Whitehall - Cabinet Office bookkeeping under fire
The Cabinet Office has been slammed by the Commons Public Accounts Committee for sloppy bookkeeping and delaying tactics in producing financial statements, writes Ben Griffiths.
MPs on the committee voiced the criticisms in a report released yesterday examining the sale of Chessington Computer Centre, Recruitment and Assessment Services and the Occupational Health and Safety Agency – government agencies sold off to the private sector.
The report follows years of criticism from MPs angry that the 1996 sales have still not been accounted for.
Committee chairman David Davis said the dates set in statute for preparing and auditing accounts were not ‘vague targets’ but ‘key mechanisms for ensuring parliamentary accountability.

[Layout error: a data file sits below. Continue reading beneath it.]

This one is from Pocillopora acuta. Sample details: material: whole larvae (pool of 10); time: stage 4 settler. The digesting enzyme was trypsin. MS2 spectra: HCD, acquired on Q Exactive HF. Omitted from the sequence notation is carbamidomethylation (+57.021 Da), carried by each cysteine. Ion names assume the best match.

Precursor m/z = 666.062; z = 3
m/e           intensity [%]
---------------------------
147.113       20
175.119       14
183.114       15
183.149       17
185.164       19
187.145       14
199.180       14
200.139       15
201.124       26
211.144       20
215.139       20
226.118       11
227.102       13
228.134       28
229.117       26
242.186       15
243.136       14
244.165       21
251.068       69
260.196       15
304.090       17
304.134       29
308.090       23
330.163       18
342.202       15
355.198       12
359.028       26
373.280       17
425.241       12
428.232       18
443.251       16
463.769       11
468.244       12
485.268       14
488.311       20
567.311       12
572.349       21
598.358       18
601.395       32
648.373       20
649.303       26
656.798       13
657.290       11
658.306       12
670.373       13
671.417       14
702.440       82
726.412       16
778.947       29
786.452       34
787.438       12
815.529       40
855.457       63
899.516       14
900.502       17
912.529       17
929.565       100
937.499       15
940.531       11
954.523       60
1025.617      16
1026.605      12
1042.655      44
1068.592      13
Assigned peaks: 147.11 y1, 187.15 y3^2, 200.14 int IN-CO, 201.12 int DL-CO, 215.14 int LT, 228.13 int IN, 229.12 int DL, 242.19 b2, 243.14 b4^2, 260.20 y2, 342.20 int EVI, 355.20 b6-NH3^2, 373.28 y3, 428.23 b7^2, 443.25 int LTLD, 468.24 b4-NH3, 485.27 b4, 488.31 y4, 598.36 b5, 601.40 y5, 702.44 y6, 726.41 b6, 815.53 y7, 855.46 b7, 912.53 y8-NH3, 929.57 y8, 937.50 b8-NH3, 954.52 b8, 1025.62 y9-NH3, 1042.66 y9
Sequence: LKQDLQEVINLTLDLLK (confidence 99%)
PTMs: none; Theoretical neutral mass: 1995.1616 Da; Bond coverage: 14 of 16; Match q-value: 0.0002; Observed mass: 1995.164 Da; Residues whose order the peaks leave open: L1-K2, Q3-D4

‘In these cases the sloppy bookkeeping and dilatory approach to producing financial statements mean that some two years after the sale it is still impossible to say what price will finally be paid for the agencies,’ Davis said.
Accounts are still overdue for Chessington Computer Centre and the Operational Health and Safety Agency.
The National Audit Office berated the sale following an investigation as part of its financial audit role. ‘As a minimum any statutory deadline should be met,’ the NAO said.
KPMG and Price Waterhouse were also criticised for providing poor advice when Cabinet Office Permanent Secretary Sir Peter Mountfield was roasted by the PAC in February over the delays.